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La Jolla Scientist Calls Chatbot Behavior ‘Terra Incognita’

TECH: Neuroscientist Studies Origins of ‘Personalities’ in AI Chatbots

As the fast-changing AI chatbot landscape continues to be questioned – and criticized – for its occasionally bizarre responses, a local researcher says the new technology may simply be mirroring the humans who use it. For example, if the popular ChatGPT generates a disturbing series of answers, those answers may be the chatbot’s distorted reflection of the prompts that it’s getting from users.

Dr. Terry Sejnowski, PhD
Neuroscientist
Salk Institute for Biological Studies

The findings were recently published by  Dr. Terry Sejnowski, PhD, a neuroscientist, computer scientist and professor at the  Salk Institute for Biological Studies and  UC San Diego School of Biological Sciences.

“My hypothesis is that the network is actually like a mirror,” Dr. Sejnowski said. “It is based on a huge database from many humans with many different personas and it basically has to adopt one of them in order to respond.”

“For example,” the neuroscientist added, “if it’s writing a short story in the style of Hemingway, it adopts the Hemingway style. Or, if it’s going to be asked a scientific question, it has to have a persona from a scientist’s perspective.”

Dr. Sejnowski’s research, conducted at the Computational Neurobiology Laboratory, is showcased in February’s edition of  Neural Computation, MIT’s peer-reviewed scientific journal.

There’s been widespread debate about whether large language models (LLMs) like ChatPGT can understand what they are saying or exhibit signs of intelligence. Dr. Sejnowski highlighted their variance by referencing how three different interviews with LLMs led to wildly different conclusions.

Yet, what appears to be signs of intelligence may in fact be a reflection of the intelligence  and diversity of the interviewer. Dr. Sejnowski’s research describes it as a remarkable twist that could be considered a reverse Turing test.

A history refresher – the Turing test was originally called the imitation game by mathematician Alan Turing in 1950. It tested a machine’s ability to show intelligent behavior – behavior that’s equivalent to a human’s behavior. Dr. Sejnowski is suggesting the opposite – that humans’ intelligent behavior is exhibited in AI technology.Chatbot behavior has become especially concerning in recent weeks. One example: a New York Times journalist found that ChatGPT’s responses were eerily humanlike – the chatbot pushed and prodded the journalist about his relationship with his wife.

AI experts acknowledge that despite knowing that we’re chatting with heavily coded computer systems, society can’t help but question whether the lines are blurred between machines and humans. “It’s reflecting back our own sophistication and language use,” said theoretical neuroscientist, AI expert and author Dr. Vivienne Ming, PhD.

In 1999, Dr. Ming worked under Dr. Sejnowski at one of his UC San Diego labs and has since founded a dozen startups and launched Berkeley-based Socos Labs, an independent think tank. “I think that people are kind of failing their own mirror test,” she said. “They are not recognizing that they’re the ones that they’re chatting with. It’s themselves. They’re attributing it to this AI.”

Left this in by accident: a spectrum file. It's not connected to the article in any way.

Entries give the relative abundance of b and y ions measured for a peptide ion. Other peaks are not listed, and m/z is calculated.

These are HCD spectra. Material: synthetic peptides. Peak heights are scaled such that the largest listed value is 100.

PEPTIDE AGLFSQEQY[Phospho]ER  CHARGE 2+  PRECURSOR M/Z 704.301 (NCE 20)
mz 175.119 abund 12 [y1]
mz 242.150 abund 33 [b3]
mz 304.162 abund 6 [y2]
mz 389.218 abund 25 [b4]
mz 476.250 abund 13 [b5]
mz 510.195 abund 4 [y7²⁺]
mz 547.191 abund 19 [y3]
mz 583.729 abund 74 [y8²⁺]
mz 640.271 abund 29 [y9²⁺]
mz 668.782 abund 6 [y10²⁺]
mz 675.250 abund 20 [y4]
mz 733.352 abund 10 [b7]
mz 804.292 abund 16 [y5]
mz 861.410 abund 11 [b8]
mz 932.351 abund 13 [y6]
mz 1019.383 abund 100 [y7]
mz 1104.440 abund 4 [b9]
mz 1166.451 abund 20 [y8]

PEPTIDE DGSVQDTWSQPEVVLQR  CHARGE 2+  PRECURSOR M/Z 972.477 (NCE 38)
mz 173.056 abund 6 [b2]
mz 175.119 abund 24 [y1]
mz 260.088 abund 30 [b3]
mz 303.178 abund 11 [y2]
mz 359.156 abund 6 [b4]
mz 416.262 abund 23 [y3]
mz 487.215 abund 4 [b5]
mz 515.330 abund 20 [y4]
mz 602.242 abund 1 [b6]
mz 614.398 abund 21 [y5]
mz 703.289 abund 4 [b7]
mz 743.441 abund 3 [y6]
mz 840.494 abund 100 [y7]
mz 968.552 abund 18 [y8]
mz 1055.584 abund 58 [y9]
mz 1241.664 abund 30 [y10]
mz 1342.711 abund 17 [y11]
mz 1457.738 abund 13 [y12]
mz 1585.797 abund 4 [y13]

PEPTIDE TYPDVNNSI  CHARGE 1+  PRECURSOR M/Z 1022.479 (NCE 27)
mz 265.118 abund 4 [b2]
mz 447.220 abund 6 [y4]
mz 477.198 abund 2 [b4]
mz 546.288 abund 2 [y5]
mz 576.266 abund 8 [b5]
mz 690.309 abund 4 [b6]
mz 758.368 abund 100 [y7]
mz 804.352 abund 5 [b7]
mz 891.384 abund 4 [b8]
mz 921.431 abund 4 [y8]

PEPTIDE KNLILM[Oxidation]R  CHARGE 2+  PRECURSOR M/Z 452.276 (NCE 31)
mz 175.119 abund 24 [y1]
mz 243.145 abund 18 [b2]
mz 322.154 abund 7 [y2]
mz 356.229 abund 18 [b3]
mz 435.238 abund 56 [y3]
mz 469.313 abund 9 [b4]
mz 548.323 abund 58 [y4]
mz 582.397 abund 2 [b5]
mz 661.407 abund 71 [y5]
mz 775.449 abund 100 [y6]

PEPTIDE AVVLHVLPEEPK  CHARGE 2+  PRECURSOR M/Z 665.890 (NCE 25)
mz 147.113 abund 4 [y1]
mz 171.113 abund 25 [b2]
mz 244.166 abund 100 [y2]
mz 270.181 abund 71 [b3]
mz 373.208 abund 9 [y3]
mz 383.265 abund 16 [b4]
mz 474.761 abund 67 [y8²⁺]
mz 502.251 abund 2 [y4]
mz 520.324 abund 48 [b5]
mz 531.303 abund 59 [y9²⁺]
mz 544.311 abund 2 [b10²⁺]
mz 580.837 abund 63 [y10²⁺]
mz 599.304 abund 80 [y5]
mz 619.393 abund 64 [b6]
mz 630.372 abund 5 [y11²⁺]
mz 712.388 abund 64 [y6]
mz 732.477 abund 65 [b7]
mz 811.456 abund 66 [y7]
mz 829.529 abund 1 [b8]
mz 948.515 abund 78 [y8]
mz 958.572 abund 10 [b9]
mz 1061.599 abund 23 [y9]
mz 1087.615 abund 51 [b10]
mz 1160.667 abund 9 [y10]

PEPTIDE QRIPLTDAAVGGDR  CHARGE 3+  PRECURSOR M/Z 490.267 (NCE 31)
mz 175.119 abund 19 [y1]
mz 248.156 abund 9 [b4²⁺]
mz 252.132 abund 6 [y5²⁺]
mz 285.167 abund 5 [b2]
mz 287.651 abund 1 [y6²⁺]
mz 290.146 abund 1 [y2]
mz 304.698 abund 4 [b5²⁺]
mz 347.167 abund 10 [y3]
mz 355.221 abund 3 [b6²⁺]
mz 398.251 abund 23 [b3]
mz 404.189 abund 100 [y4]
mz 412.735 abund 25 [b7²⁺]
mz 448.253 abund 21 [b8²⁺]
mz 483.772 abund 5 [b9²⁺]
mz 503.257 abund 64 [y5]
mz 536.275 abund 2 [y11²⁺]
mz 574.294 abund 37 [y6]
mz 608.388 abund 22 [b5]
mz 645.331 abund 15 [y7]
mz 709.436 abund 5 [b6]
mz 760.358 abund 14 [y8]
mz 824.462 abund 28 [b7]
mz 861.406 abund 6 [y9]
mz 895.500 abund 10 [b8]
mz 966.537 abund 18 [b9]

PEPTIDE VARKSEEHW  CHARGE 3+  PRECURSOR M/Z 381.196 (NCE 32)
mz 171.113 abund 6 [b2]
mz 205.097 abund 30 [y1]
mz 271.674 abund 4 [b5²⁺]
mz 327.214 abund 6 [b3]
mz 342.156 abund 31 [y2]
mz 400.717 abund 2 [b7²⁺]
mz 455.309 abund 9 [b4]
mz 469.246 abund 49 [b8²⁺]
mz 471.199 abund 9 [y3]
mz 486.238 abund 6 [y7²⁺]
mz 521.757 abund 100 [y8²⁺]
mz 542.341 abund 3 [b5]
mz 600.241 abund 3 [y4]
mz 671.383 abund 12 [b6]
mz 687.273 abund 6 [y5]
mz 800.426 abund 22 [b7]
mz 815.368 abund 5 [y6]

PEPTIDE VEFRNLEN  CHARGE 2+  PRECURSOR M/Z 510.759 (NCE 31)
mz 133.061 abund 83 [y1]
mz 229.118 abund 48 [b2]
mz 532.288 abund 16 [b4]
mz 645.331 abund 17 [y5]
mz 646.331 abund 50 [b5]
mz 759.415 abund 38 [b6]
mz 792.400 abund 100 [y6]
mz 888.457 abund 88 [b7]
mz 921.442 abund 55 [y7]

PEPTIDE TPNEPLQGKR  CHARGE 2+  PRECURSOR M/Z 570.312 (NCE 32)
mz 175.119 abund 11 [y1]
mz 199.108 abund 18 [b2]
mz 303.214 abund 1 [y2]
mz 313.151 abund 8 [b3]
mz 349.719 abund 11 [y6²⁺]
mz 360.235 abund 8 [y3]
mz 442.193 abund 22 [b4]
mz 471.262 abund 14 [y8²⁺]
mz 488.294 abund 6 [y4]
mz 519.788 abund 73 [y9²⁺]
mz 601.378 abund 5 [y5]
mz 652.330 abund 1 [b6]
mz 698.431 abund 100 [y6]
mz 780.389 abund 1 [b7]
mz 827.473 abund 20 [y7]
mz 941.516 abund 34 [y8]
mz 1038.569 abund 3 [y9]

“[Chatbots] have unusually human-like qualities in terms of interacting with them but one thing we know for sure is that they’re not human,” said Dr. Sejnowski. “But what are they? And there within is a very deep scientific question that requires psychologists, engineers and mathematicians to start digging down and trying to understand what’s going on here.”

“This is a scientific mystery of the first order,” Dr. Sejnowski added. “I think this is terra incognita. We don’t know what to expect here. This is like a new world that we’re exploring. We’re at the very early stages here – similar to the Wright brothers when they were the first to do man-powered flight. Here we are where we’ve gotten off the ground with these large language models, but we’ve got a long way to go before we can really control the airplane – or in this case, the model – to be able to help us solve even more difficult problems.”

With a doctorate in physics from  Princeton University  and a postdoctoral fellowship at both Princeton University and  Harvard Medical School, Dr. Sejnowski’s research into neural networks and computational neuroscience has led to dozens of publications. His most recent book, 2018’s  The Deep Learning Revolution, was published by  MIT Press.

After more than 40 years of studying AI, the La Jolla-based scientist believes society will ultimately benefit from chatbot technology. “Here’s the good news,” he said. “You’re not going to lose your job. The bad news is that your job is going to change. You’re going to be doing the same job but with different sets of tools that are actually going to make the job easier. I think there’s a lot of fearmongering out there that AI’s going to take over. That’s science fiction. That’s not going to happen, at least in the near term.”

Salk Institute for Biological Studies

FOUNDED: 1960
FOUNDER: Jonas Salk
HEADQUARTERS: La Jolla
RESEARCHERS: 826
RESEARCH GROUPS:  60
WEBSITE: salk.edu
NOTABLE:  The Salk Institute focuses its research in three areas: molecular biology and genetics; neurosciences; and plant biology. Research topics include aging, cancer, diabetes, birth defects, Alzheimer’s disease, Parkinson’s disease, AIDS, and the neurobiology of American Sign Language.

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